We Need More Like Him

Harvey Fierstein Shows How to Be United

Volume CVII, No. 5May, 2007

Walter Usiatynski

Photo by Martin Steisand
via Flickr.

How often does someone in our business stand up and publicly support Local 802 and live music? Not often, it seems. However, there is one person to whom we owe thanks and appreciation. Harvey Fierstein: actor, playwright and union supporter.

Everyone knows Fierstein as an accomplished actor in movies and TV, but we know him as a mover and a shaker in the Broadway community.

An incredible stage actor, he is among that rare breed of star performer and hit playwright, having won four Tonys in four different categories, and — on more than one occasion — having had two running shows at the same time.

But there is another side to him that is equally as powerful.

He is not afraid to stand up and support the people and unions that surround him; in fact he proudly speaks out on their behalf.

Fierstein stood side by side with Local 802 during our 2003 Broadway strike, making front page headlines in the New York Times.

Speaking out against the virtual orchestra machine, Fierstein told the New York Times, “We’re professionals, we’re artists — a machine is a dead thing. That’s not why people go to live theatre. It’s not why I want to be in live theatre.”

In support of his fellow actors for his voiceover part in the 1998 Disney animated movie “Mulan,” he told the magazine Watermark, “They called and wanted to try my voice for that character, a macho Chinese warrior. I made phone calls first to make sure a majority of the cast would be Asian, because I don’t want to take work away from an Asian actor…After I made sure that they were indeed using a mostly Asian cast, then I said yes.”

And then of course he is widely known for his relentless effort in speaking out for AIDS research.

Well, Fierstein spoke out again and this time he could not have been more clear.

Fierstein will be starring in “The Catered Affair,” a new musical for which he wrote the book. The director is John Doyle, whose previous productions — “Company” and “Sweeney Todd” — featured actors playing instruments on stage. But Fierstein told the New York Post, “I ain’t playing no damn tambourine. I’m very pro-union. I ain’t taking no jobs from musicians.”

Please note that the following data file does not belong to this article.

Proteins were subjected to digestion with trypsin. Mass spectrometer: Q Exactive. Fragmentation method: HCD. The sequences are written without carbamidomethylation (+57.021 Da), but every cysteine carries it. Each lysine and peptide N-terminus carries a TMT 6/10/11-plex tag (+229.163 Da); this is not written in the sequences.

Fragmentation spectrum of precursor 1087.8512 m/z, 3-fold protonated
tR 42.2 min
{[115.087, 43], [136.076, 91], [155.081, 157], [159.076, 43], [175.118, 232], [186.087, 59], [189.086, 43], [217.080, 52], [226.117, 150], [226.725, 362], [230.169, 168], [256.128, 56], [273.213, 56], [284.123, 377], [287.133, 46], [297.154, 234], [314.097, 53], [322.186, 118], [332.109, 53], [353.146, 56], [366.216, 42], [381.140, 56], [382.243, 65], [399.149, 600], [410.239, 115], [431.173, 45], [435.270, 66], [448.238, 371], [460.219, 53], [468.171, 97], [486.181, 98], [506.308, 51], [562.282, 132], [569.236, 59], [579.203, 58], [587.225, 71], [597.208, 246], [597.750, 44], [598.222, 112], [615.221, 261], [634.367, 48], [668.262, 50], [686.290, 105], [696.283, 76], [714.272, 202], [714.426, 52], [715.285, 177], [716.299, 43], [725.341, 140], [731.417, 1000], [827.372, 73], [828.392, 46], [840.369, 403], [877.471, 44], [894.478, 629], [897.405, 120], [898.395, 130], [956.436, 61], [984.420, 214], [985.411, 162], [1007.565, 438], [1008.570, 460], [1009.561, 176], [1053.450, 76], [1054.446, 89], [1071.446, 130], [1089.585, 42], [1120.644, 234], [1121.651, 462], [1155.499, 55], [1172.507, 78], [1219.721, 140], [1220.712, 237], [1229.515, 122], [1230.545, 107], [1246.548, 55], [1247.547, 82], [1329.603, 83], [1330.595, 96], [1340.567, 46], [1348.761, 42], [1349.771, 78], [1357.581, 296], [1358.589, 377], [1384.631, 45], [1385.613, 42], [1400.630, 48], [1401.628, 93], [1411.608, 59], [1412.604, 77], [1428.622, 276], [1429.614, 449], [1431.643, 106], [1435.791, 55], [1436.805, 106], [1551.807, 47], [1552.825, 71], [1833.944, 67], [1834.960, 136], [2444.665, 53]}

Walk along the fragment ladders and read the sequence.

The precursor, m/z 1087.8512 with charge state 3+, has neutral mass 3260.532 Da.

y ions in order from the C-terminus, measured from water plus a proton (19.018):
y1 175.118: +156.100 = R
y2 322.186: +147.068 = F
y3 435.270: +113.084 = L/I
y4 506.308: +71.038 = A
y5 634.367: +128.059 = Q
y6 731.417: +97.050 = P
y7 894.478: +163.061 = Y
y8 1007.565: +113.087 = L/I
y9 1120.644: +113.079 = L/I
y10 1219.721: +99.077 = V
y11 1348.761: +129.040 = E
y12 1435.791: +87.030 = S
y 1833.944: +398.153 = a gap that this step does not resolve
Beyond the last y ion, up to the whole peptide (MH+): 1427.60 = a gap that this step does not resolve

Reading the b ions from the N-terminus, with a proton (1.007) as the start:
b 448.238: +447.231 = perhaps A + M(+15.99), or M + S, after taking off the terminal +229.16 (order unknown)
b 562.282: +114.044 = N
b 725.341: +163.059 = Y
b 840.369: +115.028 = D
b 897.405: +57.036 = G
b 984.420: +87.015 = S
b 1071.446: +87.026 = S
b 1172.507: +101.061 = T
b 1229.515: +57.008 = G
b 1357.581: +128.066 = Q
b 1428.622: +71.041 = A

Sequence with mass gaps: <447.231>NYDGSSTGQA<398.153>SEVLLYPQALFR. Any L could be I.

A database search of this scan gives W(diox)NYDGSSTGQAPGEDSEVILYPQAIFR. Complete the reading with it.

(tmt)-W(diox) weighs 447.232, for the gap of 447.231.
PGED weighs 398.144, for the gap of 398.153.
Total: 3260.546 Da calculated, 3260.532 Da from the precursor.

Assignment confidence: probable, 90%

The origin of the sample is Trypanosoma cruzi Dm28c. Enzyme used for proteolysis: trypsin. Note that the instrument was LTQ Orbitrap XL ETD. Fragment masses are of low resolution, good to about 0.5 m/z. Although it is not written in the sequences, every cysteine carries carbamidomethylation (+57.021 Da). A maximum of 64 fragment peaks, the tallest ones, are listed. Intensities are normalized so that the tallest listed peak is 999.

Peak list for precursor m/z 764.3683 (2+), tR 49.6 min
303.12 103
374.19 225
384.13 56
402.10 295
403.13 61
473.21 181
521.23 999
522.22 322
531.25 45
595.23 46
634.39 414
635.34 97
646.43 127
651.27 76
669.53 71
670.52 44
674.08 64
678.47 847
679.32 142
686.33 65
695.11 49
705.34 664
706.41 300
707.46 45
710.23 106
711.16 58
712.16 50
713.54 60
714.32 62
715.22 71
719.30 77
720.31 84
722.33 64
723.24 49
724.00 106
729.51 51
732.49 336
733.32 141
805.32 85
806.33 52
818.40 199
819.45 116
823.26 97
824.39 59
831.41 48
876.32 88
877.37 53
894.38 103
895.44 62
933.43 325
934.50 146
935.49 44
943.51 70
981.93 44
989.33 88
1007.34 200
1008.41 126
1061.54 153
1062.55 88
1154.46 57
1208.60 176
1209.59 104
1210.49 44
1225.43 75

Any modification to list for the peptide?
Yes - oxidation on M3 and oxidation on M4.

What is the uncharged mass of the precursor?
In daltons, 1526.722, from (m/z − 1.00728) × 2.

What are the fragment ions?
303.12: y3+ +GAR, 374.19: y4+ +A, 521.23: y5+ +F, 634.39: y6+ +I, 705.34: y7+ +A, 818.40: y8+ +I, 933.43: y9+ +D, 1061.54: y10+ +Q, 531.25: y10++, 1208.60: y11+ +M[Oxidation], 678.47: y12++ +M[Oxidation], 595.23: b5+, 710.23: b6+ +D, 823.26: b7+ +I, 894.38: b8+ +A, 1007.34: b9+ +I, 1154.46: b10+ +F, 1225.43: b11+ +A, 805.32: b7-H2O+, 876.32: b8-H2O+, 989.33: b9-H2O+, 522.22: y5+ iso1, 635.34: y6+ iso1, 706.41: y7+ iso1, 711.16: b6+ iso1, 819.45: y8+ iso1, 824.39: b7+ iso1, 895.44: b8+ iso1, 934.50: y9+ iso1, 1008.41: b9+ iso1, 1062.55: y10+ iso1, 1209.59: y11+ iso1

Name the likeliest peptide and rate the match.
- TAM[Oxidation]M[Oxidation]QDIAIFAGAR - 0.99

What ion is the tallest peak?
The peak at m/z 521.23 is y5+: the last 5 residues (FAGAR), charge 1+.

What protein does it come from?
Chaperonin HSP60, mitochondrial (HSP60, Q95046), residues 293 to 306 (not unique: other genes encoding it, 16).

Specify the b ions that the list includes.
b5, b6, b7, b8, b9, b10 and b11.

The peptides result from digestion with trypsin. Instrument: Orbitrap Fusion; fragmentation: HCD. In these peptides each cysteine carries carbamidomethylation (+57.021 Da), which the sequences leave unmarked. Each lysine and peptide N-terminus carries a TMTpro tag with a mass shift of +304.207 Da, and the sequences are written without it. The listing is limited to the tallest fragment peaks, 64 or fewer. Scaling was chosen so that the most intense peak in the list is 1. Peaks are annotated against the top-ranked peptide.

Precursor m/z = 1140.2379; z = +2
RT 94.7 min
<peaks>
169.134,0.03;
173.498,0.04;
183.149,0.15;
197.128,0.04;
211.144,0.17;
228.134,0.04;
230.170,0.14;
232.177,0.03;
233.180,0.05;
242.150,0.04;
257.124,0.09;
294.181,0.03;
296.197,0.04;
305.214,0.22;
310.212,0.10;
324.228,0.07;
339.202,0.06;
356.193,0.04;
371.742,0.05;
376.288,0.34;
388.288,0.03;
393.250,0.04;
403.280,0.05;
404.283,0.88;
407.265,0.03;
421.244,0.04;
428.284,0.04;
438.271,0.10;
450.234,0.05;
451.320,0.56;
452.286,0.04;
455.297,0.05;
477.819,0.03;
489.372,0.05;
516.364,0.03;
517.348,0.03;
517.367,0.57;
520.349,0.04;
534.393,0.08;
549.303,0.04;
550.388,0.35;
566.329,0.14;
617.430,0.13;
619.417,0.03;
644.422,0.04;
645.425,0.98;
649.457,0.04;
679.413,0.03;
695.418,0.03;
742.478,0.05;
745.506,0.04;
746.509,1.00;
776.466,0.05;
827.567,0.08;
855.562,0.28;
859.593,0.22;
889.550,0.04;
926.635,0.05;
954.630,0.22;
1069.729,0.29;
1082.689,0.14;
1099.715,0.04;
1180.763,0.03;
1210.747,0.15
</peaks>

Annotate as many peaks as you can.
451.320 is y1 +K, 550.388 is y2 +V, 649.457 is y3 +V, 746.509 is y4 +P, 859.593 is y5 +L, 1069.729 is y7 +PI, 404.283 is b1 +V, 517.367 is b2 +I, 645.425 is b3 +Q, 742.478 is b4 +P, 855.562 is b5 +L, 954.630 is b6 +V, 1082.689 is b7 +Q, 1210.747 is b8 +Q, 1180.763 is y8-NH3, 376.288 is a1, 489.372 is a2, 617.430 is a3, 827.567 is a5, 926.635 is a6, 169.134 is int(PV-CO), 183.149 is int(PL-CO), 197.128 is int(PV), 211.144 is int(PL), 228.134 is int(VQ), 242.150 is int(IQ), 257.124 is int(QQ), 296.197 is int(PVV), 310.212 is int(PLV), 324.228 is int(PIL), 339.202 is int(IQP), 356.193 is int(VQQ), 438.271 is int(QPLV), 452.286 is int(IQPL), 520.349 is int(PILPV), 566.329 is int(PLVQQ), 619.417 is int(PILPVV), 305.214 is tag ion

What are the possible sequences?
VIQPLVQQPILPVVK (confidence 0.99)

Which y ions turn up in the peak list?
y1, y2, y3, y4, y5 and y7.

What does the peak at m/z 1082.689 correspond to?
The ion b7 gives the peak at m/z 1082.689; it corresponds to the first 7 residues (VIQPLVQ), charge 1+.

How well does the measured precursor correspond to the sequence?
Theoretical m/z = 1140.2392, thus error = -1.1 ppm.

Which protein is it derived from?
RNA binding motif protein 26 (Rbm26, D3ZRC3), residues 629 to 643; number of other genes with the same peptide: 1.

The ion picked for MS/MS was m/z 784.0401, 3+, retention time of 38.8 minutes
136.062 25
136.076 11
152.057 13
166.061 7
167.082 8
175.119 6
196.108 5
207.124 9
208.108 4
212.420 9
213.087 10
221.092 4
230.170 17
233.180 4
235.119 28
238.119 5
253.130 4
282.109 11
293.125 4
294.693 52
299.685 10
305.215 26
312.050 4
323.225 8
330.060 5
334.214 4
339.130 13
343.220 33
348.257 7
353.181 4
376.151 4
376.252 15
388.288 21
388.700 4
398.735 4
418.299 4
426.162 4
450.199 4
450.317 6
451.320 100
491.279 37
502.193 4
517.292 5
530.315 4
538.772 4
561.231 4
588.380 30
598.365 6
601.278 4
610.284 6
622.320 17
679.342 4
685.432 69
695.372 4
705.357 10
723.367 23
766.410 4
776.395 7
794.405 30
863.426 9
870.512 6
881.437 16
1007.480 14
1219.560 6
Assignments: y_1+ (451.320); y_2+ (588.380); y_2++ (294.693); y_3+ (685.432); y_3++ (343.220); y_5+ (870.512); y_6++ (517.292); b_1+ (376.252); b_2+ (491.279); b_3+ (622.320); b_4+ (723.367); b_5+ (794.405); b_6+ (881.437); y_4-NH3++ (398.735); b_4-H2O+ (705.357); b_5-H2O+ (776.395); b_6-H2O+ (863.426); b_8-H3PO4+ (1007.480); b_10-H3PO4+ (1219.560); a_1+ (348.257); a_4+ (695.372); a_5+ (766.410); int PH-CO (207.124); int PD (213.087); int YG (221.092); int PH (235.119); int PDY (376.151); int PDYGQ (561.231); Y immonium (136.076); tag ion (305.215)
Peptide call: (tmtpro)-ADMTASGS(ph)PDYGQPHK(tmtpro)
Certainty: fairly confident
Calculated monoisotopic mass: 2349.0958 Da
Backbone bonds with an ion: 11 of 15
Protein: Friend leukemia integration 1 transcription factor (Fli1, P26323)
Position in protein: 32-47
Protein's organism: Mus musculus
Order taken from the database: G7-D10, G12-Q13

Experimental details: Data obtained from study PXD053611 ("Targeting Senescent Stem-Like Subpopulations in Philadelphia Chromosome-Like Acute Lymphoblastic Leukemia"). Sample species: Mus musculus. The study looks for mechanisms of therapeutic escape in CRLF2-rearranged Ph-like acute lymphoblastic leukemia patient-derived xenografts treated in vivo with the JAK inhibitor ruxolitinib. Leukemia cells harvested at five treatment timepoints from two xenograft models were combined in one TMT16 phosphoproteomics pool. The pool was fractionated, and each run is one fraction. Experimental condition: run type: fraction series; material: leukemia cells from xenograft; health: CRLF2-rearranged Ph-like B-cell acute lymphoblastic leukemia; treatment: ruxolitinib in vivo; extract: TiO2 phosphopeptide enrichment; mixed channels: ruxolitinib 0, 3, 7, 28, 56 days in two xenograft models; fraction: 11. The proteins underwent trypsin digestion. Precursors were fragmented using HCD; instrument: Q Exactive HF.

Now this is the kind of thing that separates the good from the great. Not just resting on his talents as a performer and playwright, Fierstein lets his convictions speak as well.

In our case he understands full well that live theatre needs live music and he wants everyone to know it.

Maybe he can say this partly because he is a giant in his field, but I think the reverse is probably true: he became a giant partly because he stands by his convictions.

If only more people in our industry were willing to speak out for what they believe is right.

If composers and arrangers would push for fuller orchestras, producers may begin to hear that size does matter. A fully orchestrated show is more fulfilling and exciting. And those qualities can translate to the box office.

However, the burden is on us. It is not a producer’s responsibility to hire a large orchestra. It is our responsibility to communicate to the producers — through composers and arrangers, directors and choreographers, and the general public — that bigger is better.

I’m not convinced that the Broadway producers think only about making money. I have to think that they feel the thrill and excitement of a huge live show at their hands.

We need for them to consider us as part of the formula that creates that. We need to find those among us who can have that dialogue with them, for their benefit as well as ours.

Harvey Fierstein has shown that he can speak out for the greater good. We need more like him.

Walter Usiatynski is a Local 802 member who plays in the orchestra of “Hairspray”; he remembers when Harvey Fierstein opened the show in the starring role of Edna Turnblad.